What is an energy scam?
Energy deregulation is a big part of life in Texas, and door-to-door energy scams unfortunately come with it. What is a door-to-door energy scam? They come in a few different forms:
- A salesperson comes to your door and promises you savings if you sign up right now.
- Someone claiming to be from your electric company tells you he or she needs to see your most recent bill to fix a problem with your account.
- A representative dressed in your electric utility’s uniform threatens to disconnect your service unless you pay an immediate fee or offers you an express service restoration during a power outage for a fee.
Door-to-door scams are a real problem in the deregulated energy space, with the third Wednesday of November officially designated as Utilities United Against Scams Day. In early December, the utility company AEP Texas warned customers in the Lone Star State of a scam in the San Angelo area.
So how can you avoid an expensive and cumbersome mistake?
How to protect yourself from energy scams
- Know the facts. Protect yourself before the doorbell even rings by knowing the name of your current provider and the rate you’re paying for electric service. Both of these things can be found on your bill and can save you from giving up personal information in the event someone does come knocking.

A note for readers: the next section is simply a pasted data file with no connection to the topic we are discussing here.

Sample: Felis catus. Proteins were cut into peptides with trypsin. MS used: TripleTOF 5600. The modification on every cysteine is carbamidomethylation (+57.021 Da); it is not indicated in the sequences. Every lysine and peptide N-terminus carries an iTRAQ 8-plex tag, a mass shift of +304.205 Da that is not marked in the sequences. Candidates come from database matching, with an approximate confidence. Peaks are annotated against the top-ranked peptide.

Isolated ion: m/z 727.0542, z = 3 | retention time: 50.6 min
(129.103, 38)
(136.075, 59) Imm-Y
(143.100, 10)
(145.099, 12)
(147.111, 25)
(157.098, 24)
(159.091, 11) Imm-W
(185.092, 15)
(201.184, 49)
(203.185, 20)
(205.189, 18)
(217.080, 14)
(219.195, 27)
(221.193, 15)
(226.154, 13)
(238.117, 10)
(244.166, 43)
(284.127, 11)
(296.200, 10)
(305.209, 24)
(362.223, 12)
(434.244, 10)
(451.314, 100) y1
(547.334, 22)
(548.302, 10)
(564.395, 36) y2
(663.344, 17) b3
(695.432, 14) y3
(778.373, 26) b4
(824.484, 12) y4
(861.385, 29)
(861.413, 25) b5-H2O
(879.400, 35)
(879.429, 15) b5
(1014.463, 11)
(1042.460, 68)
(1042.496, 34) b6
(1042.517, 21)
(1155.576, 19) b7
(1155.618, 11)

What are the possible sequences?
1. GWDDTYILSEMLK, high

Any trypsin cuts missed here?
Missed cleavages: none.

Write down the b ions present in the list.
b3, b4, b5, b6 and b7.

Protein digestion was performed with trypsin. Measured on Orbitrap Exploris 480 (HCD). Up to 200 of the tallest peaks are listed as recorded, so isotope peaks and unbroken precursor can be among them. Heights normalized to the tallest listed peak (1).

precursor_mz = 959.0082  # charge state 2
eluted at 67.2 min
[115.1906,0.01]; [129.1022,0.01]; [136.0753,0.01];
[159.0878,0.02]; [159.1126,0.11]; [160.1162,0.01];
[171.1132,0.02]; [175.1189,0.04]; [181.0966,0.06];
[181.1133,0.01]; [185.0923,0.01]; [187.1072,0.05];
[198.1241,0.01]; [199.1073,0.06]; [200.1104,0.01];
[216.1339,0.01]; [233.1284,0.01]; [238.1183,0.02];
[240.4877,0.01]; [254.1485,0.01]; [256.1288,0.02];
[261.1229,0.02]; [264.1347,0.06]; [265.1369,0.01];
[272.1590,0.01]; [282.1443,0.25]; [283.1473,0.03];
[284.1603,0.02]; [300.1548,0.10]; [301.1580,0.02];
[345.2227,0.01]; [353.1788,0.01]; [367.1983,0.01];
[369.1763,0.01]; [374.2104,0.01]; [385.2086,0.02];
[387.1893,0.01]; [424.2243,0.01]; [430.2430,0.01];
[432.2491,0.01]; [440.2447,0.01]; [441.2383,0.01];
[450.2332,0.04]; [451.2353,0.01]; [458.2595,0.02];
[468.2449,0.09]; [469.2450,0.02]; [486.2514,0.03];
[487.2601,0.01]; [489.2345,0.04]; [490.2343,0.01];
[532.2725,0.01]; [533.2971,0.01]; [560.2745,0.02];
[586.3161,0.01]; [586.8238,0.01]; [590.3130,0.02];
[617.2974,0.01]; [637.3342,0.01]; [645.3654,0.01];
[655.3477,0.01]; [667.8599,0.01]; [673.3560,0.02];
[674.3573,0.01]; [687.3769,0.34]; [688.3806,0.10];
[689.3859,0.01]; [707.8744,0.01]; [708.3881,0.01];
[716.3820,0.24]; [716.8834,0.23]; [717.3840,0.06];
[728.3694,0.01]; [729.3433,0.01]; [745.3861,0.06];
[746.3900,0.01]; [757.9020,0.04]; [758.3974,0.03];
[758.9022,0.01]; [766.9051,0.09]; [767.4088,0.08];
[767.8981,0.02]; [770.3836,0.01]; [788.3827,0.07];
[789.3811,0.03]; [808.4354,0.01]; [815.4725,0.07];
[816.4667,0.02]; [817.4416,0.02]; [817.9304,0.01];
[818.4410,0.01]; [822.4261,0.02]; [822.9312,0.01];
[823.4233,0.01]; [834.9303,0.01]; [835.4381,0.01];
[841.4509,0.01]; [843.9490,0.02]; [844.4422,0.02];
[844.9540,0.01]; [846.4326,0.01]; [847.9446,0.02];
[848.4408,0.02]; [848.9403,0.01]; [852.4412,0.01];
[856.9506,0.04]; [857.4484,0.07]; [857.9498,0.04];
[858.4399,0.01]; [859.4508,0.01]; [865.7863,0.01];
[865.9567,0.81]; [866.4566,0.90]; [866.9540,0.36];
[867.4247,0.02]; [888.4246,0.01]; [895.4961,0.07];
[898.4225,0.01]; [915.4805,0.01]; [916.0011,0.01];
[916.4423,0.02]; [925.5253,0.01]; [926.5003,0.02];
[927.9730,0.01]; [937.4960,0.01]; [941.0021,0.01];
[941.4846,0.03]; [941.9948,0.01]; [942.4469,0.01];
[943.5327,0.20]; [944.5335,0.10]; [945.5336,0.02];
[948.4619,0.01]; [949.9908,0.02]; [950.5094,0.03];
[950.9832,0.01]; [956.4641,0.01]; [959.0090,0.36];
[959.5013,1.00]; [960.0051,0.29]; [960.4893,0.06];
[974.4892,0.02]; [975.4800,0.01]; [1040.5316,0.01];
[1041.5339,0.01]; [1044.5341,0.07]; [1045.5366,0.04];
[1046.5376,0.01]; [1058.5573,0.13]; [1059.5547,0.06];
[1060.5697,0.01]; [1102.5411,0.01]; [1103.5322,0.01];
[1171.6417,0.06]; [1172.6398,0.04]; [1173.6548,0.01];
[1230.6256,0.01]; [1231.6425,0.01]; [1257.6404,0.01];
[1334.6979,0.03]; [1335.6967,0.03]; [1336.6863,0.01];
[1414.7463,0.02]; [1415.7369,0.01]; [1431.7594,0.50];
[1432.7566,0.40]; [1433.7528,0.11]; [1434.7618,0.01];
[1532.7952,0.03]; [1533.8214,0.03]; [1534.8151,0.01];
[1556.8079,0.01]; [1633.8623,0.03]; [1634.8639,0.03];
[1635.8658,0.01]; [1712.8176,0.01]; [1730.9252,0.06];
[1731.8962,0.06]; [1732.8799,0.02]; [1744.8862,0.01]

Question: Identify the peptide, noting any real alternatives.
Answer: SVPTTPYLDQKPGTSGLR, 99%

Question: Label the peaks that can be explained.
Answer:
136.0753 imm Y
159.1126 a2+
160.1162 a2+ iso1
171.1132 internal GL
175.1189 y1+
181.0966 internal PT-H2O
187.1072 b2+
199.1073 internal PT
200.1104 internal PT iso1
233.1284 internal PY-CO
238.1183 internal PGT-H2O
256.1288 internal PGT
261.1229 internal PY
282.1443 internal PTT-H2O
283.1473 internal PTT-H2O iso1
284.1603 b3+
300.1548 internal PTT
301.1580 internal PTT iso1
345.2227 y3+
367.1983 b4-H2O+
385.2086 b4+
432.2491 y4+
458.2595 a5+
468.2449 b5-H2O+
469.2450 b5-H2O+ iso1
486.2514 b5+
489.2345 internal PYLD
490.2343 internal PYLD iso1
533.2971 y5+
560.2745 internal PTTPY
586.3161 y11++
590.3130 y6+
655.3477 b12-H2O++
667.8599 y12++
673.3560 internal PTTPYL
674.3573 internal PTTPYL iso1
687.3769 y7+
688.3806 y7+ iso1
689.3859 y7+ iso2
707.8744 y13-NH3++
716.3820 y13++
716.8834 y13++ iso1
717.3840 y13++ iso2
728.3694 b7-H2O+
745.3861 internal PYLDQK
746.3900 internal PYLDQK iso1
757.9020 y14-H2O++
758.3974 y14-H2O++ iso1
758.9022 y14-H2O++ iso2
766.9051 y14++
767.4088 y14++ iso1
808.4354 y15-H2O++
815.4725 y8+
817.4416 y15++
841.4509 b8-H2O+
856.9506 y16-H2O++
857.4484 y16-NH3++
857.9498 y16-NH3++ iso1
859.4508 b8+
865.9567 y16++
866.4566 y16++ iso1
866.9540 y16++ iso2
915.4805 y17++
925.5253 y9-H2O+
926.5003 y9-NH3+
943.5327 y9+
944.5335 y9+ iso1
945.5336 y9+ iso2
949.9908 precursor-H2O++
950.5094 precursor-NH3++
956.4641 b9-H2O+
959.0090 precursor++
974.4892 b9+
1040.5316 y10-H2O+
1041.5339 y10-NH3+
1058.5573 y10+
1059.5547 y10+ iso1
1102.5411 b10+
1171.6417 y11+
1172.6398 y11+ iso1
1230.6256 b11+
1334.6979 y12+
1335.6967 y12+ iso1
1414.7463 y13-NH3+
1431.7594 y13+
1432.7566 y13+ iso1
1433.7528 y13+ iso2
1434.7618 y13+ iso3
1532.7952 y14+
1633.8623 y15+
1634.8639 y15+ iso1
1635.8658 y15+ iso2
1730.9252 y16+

- On that note, don’t ever give your bill to anyone. Door-to-door scams work because the scammer sees your bill, writes down your account number, and can switch your service to a different plan and provider (likely with a different rate) without you ever knowing. If someone asks for your bill, that’s your first tip-off that they might be conducting a scam.
- Ask for ID. Many scammers wear uniforms that look like those of the company they claim to represent. But just because they look the part doesn’t mean they’re the real deal. You have the right to see their ID and call their supposed employer to find out if they’re legit.
- Be detail-oriented. If someone at your door offers you a better rate with a new plan, evaluate that plan carefully. Check the rate and how long the plan lasts (the term length). Know what happens when it ends and if there are cancellation or early termination fees involved. Don’t feel pressured to sign up on the spot.
- Stay informed. Know about any scams happening in your area and don’t be embarrassed to report an incident if you think you’ve been a victim of a scam. If that happens, you should call your provider (there should be a phone number on your bill), get in touch with the local police, and file a complaint with the Federal Trade Commission.
With these five tips, you can safely protect against energy scam activities. Remember, you always have the right to ask a door-to-door salesperson to leave your property. If you’re ever unsure, you can call your energy provider or your utility company at any time to see if what the person at your door is telling you checks out.
Jenna is a writer covering the environment and energy industry. She is a Massachusetts native and graduated from the University of Massachusetts Amherst with a bachelor’s degree in journalism and French.